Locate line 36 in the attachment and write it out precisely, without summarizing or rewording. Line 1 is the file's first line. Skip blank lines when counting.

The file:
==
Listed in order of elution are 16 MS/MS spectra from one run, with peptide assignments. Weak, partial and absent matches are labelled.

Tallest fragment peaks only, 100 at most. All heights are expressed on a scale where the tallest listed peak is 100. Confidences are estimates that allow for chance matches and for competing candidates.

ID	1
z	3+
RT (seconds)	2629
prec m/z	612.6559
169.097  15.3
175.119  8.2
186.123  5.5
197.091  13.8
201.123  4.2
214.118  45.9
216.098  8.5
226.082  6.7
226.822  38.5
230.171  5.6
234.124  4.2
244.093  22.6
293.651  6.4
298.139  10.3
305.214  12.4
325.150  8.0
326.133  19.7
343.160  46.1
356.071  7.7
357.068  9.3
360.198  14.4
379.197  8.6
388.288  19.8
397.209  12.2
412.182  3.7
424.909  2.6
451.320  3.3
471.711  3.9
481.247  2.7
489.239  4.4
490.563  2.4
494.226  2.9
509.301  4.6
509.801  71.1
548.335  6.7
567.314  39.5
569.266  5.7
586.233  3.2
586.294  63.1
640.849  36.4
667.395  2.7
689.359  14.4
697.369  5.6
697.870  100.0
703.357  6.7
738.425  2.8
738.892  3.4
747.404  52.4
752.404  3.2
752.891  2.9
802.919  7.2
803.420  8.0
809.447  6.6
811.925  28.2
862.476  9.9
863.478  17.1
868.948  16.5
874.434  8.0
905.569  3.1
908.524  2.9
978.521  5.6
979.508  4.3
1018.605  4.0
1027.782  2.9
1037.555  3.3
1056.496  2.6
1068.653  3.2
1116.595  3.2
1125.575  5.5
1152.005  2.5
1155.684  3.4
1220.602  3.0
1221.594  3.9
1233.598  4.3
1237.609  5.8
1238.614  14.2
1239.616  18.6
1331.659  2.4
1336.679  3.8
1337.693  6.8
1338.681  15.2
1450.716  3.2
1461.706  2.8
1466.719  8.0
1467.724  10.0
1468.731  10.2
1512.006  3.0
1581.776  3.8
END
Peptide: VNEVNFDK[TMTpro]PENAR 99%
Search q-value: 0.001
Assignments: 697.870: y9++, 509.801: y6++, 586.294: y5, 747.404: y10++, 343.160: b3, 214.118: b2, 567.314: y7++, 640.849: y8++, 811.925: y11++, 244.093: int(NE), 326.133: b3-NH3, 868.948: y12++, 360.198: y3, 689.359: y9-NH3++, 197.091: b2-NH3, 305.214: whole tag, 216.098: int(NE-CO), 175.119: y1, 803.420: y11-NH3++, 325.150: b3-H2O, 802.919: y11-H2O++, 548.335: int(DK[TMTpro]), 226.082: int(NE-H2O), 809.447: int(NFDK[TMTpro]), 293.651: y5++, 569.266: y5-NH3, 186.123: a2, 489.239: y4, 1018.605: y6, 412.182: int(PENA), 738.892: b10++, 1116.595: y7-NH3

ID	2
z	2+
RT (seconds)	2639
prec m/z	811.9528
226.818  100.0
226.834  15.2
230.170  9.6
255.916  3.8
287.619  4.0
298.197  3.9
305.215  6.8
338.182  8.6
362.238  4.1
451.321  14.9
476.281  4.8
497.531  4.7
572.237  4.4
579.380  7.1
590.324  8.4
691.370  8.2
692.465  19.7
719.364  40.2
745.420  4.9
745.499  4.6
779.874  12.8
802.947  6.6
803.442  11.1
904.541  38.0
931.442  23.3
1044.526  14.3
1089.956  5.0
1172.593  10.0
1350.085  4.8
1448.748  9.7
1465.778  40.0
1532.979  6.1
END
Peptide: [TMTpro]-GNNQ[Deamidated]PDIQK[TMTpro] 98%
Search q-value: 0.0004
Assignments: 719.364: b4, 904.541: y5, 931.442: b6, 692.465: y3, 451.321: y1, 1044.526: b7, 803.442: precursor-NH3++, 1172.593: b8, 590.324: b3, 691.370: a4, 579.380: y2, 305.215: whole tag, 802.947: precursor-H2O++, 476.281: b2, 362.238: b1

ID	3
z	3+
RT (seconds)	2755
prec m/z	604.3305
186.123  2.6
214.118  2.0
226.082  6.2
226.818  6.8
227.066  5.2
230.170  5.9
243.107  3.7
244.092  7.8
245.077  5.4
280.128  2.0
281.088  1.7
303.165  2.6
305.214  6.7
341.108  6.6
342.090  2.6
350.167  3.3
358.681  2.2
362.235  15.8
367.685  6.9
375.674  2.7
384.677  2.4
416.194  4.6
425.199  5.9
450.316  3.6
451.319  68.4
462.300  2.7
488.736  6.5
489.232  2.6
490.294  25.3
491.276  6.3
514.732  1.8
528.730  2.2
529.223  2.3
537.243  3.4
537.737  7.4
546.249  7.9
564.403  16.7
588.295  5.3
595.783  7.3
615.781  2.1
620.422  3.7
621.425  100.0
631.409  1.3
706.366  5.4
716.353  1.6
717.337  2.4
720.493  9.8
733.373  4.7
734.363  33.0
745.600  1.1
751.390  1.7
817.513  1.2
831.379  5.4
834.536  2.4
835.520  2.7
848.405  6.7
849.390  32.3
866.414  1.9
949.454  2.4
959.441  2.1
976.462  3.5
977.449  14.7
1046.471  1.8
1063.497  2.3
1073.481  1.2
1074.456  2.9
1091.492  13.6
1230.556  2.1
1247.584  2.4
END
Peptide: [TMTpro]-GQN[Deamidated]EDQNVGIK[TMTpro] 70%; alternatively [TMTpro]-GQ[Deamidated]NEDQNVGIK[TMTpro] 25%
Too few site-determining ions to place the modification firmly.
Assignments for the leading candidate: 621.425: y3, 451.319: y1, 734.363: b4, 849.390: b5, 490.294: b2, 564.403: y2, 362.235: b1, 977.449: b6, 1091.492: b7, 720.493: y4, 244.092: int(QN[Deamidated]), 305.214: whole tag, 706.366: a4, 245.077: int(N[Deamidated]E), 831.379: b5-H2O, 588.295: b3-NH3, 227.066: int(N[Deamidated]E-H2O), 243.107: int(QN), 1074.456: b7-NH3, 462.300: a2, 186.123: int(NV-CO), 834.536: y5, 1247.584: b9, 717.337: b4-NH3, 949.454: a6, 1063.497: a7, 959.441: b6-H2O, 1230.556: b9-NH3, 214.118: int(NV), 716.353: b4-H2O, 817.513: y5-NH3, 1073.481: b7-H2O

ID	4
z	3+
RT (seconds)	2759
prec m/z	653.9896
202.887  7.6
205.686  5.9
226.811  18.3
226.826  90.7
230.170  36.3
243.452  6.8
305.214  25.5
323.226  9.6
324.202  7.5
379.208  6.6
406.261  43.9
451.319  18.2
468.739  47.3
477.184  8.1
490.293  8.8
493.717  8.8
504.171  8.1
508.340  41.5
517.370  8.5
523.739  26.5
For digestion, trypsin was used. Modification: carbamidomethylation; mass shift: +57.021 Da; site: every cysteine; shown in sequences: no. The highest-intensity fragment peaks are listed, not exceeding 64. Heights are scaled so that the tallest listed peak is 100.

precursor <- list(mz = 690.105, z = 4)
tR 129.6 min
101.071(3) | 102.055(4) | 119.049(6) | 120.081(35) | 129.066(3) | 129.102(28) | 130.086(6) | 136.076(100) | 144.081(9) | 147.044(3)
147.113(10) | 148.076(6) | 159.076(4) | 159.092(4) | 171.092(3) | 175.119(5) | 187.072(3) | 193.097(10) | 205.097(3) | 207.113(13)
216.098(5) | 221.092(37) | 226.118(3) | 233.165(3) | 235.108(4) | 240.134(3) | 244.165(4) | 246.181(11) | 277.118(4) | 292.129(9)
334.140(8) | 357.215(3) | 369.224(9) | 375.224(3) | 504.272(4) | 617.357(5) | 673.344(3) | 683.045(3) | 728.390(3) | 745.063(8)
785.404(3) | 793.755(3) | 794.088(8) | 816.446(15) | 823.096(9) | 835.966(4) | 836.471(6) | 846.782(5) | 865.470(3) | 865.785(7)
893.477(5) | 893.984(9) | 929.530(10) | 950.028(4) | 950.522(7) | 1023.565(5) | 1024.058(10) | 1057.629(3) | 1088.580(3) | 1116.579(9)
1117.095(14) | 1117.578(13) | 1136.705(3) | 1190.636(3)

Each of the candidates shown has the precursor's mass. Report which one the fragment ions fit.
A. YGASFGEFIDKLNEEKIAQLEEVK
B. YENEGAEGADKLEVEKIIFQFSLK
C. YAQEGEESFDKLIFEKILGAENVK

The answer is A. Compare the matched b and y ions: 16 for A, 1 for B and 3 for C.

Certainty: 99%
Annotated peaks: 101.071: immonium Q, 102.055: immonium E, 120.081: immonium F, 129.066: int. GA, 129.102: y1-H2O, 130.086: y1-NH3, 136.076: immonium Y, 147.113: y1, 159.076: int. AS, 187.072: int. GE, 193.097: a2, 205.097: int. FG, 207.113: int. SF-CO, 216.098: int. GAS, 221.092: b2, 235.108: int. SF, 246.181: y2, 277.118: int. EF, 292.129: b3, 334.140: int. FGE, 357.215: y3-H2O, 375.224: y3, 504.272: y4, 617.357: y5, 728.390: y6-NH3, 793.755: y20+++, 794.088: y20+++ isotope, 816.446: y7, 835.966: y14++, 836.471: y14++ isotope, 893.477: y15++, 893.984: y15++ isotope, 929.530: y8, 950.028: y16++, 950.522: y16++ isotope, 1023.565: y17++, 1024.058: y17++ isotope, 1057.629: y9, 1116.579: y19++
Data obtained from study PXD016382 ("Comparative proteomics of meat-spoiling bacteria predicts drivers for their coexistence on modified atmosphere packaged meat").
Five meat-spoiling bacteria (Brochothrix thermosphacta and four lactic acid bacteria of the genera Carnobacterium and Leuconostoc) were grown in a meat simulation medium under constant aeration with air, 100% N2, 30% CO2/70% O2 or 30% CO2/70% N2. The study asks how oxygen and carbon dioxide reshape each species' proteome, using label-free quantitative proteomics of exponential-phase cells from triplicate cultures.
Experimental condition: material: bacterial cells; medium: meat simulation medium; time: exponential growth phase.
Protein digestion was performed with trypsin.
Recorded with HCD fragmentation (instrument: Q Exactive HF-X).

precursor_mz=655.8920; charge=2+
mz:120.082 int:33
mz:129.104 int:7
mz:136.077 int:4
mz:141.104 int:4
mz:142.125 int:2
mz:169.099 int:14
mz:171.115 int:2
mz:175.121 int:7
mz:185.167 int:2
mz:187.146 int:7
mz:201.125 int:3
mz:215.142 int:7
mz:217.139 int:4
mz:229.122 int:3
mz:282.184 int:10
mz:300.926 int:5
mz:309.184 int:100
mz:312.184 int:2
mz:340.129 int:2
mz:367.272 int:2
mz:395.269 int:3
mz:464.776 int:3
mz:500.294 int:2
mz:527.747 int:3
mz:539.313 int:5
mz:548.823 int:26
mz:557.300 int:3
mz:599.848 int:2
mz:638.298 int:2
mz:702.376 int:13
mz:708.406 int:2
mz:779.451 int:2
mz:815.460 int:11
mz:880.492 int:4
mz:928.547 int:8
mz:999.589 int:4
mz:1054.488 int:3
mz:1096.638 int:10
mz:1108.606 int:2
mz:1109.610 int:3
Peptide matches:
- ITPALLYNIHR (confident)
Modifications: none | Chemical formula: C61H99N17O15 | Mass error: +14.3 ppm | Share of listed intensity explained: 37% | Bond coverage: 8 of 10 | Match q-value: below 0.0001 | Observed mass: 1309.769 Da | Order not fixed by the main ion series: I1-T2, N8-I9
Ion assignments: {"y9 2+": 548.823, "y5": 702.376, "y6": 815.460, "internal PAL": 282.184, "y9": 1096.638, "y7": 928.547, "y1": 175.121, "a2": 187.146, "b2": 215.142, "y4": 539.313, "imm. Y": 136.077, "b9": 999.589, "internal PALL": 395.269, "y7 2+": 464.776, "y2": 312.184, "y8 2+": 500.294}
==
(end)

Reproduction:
489.239  4.4